Lincoln took the position that states did not have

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Lincoln took the position that states did not have the right to secede from the Union. In 1861, he ordered that provisions be sent to the federal troops stationed at Fort Sumter in Charleston har- bor. South Carolinians fired on the fort—and the Civil War was under way. The Union’s victory in the war ended the most serious challenge to fed- eral authority: states did not have the right to secede from the Union. 1957 LITTLE ROCK CENTRAL HIGH SCHOOL ISSUE: Some Southern governors refused to obey federal desegregation mandates for schools. In 1957, President Eisenhower mobilized federal troops in Little Rock, Arkansas, to enforce the Supreme Court’s 1954 ruling in the case of Brown v. Board of Educa t ion of Topeka. This ruling made segregation in public schools illegal. The Arkansas National Guard escorted nine African-American students into Little Rock Central High School against the wishes of Governor Orval Faubus, who had tried to prevent the students from entering the school. After this incident, Faubus closed the high schools in Little Rock in 1958 and 1959, thereby avoiding desegregation. THINKING CRITICALLY CONNECT TO HISTORY 1. Creating a Chart For each incident pictured, create a chart that tells who was on each side of the issue, summarizes each position, and explains how the issue was resolved. CONNECT TO TODAY 2. Using Primary and Secondary Sources Research one of the controversies in the bulleted list in the open- ing paragraph or another states’ rights controversy of the 1990s or 2000s. Decide which side you support. Write a paragraph explaining your position on the issue. SEE SKILLBUILDER HANDBOOK, PAGE R22. The Union in Peril 323 I RESEARCH LINKS CLASSZONE.COM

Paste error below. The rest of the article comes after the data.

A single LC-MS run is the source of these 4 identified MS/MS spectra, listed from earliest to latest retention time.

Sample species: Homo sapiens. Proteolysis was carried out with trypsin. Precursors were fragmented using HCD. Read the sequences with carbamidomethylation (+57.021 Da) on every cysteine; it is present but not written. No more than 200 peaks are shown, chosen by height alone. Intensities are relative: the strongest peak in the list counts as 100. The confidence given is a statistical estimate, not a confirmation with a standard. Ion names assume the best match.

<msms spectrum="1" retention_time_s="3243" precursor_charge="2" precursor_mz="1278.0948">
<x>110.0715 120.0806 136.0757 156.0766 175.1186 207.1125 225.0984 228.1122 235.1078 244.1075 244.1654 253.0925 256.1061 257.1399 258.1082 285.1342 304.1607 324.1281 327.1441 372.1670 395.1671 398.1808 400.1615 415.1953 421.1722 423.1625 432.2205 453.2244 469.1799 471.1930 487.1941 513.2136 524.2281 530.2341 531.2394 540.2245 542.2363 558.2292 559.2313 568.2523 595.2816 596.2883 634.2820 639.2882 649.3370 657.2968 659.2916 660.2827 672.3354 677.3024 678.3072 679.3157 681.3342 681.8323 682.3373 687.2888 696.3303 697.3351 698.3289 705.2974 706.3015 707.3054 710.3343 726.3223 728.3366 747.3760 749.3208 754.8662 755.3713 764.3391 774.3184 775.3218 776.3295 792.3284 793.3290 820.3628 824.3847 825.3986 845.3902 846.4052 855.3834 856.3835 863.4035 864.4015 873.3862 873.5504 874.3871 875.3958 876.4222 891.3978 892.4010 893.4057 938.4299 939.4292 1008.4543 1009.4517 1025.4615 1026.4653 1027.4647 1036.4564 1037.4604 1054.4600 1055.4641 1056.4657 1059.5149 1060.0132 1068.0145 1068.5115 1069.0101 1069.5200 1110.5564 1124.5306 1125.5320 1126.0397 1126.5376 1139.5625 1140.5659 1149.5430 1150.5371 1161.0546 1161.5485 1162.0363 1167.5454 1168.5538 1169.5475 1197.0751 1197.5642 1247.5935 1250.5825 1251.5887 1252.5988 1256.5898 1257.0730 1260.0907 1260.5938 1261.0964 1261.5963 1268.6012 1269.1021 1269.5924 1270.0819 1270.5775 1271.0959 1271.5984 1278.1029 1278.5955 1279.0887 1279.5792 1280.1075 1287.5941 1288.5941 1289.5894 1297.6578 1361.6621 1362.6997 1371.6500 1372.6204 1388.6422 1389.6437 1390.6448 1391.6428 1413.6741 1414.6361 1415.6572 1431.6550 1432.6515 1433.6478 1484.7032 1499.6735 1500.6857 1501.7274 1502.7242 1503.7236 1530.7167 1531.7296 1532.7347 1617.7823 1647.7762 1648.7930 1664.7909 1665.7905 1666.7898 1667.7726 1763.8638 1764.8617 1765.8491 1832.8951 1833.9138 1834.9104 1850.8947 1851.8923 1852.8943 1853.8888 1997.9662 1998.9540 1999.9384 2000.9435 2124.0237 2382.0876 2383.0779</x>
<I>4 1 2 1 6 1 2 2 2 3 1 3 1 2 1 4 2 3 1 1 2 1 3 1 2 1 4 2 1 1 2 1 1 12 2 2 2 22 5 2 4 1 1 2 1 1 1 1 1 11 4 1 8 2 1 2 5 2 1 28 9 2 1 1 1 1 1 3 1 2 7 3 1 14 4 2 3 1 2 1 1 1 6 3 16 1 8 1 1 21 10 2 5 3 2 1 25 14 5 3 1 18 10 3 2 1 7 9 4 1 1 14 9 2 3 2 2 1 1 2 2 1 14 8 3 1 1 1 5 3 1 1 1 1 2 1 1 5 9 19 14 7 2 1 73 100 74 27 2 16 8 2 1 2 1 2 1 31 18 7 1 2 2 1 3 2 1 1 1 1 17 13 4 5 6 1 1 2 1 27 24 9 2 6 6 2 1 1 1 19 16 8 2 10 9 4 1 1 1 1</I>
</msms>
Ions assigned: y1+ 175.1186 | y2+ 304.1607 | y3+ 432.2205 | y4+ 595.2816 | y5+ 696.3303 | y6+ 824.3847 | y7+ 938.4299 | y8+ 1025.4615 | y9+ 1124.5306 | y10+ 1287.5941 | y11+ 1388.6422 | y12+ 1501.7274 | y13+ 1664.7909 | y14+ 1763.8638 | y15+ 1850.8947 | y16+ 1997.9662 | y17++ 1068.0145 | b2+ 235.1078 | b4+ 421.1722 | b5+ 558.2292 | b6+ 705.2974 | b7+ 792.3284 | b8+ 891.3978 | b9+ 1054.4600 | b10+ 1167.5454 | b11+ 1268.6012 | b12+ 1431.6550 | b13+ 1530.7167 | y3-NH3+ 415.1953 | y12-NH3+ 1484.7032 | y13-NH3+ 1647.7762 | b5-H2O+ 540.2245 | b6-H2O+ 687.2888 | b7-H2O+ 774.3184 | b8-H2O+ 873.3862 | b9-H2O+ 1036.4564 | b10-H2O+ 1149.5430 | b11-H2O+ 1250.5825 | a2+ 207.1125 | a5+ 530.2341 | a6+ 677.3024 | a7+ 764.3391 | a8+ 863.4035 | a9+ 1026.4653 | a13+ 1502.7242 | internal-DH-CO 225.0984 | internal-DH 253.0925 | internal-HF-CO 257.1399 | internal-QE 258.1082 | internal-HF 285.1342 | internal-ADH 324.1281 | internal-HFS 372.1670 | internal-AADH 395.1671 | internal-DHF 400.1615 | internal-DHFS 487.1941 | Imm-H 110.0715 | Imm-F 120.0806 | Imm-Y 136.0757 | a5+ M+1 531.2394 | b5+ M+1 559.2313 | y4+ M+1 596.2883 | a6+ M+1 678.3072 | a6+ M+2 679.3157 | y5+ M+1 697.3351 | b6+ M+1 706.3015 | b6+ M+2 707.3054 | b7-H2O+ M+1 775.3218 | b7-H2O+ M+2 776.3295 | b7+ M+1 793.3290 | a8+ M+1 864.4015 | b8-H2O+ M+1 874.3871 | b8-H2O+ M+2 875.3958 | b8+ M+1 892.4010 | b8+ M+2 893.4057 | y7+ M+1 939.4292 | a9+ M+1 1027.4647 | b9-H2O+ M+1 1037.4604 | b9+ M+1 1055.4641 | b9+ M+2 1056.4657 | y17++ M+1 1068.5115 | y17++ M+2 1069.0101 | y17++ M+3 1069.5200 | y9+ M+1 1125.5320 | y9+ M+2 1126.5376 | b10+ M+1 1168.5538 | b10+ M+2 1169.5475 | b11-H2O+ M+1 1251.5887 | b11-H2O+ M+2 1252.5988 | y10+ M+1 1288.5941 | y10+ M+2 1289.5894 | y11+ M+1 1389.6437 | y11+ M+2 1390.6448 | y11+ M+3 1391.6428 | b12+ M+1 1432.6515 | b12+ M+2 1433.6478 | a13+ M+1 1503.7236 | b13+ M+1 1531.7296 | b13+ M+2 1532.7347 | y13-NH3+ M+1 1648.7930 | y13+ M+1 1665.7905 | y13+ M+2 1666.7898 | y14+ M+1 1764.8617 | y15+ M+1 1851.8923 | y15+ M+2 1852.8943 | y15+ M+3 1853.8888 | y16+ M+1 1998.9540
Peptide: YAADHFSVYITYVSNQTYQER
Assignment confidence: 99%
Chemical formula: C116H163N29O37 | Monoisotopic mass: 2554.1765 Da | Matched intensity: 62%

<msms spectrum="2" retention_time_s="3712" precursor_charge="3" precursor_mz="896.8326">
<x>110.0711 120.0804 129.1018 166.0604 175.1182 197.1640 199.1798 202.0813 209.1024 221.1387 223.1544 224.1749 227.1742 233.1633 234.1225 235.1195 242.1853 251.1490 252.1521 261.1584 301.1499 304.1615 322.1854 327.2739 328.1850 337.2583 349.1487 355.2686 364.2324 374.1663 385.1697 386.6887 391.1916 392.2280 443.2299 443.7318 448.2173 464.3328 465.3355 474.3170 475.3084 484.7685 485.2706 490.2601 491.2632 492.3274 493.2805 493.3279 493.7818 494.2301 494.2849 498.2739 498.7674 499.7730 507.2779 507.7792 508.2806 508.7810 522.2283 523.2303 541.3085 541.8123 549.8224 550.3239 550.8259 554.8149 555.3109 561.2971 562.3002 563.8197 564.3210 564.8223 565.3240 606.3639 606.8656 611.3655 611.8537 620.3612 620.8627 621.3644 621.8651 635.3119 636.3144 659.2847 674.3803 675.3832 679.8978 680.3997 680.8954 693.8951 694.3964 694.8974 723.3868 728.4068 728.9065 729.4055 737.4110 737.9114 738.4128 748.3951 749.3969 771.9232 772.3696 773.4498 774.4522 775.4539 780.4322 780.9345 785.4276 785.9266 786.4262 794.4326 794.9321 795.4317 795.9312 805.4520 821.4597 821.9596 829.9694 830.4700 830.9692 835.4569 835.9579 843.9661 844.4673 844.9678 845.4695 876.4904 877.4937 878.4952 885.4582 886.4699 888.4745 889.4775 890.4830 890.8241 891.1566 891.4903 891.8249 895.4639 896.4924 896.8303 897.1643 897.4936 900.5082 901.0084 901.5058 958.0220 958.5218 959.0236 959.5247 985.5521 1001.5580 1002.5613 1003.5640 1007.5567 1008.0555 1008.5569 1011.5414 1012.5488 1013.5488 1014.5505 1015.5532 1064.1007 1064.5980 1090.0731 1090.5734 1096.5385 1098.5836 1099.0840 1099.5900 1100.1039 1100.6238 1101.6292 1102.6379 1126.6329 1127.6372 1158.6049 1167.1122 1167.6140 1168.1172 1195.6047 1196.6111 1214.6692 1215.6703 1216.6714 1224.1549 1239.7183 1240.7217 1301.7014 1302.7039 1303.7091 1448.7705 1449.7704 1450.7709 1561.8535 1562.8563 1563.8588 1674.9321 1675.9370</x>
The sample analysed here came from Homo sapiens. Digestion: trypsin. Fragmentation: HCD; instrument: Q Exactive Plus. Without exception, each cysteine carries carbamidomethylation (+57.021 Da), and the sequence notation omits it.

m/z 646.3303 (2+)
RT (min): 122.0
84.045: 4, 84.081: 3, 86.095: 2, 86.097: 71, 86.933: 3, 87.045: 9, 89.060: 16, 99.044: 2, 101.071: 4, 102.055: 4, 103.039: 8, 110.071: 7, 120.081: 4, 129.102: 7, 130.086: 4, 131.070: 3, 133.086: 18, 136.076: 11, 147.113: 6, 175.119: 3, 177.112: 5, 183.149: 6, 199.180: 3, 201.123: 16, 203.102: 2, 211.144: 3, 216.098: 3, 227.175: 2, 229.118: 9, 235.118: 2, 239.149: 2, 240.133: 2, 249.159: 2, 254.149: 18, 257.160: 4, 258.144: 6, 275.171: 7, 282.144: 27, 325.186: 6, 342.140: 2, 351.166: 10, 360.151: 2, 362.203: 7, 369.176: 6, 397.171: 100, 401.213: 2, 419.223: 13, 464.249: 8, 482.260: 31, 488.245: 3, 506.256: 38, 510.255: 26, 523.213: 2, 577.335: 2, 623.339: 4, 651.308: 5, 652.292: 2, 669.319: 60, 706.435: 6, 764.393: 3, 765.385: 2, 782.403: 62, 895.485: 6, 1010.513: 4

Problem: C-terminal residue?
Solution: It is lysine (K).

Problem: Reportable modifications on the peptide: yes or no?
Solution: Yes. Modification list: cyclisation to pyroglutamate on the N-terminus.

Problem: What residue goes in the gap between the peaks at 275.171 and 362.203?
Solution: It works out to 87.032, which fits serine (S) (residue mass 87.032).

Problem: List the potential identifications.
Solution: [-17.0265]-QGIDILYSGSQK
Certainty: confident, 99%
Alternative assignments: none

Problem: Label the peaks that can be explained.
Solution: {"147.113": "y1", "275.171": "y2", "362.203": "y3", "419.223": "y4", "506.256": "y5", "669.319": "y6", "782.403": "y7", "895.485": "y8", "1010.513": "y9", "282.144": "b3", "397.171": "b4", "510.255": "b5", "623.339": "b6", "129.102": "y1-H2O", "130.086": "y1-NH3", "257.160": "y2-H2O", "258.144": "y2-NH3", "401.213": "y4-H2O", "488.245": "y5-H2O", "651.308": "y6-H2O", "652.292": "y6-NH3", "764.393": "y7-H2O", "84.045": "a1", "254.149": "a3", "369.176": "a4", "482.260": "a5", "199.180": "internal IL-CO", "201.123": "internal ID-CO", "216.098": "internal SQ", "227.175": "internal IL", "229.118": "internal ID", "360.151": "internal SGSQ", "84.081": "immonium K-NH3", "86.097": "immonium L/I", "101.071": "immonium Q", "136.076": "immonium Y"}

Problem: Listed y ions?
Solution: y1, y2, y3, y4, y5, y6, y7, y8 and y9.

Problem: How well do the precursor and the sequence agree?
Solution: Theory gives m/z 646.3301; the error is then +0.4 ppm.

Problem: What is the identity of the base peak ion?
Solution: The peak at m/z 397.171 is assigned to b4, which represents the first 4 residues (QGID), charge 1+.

324 C HAPTER 10 Terms & Names MAIN IDEA MAIN IDEA One American's Story Slavery and Secession Dred Scott Roger B. Taney Abraham Lincoln Freeport Doctrine Harpers Ferry Confederacy Jefferson Davis A series of controversial events heightened the sectional conflict that brought the nation to the brink of war. Secession created deep divisions in American society that persist to the present time. WHY IT MATTERS NOW WHY IT MATTERS NOW On June 16, 1858, the Republican Party of Illinois nom- inated its state chairman, Abraham Lincoln, to run for the U.S. Senate against Democratic incumbent Stephen A. Douglas. That night Lincoln launched his campaign with a ringing address to the convention. It included a biblical quotation. A P ERSONAL V OICE ABRAHAM LINCOLN ‘A house divided against itself cannot stand.’ I believe this government cannot endure permanently half slave and half f ree . I do not expect the Union to be dissolved —I do not expect the house to fall—but I do expect it will cease to be divided. It will become all one thing or all the other. Either the opponents of slavery will arrest the further spread of it . . . or its advocates will push it forward, till it shall become alike lawful in all the States, old as well as new , North as well as South .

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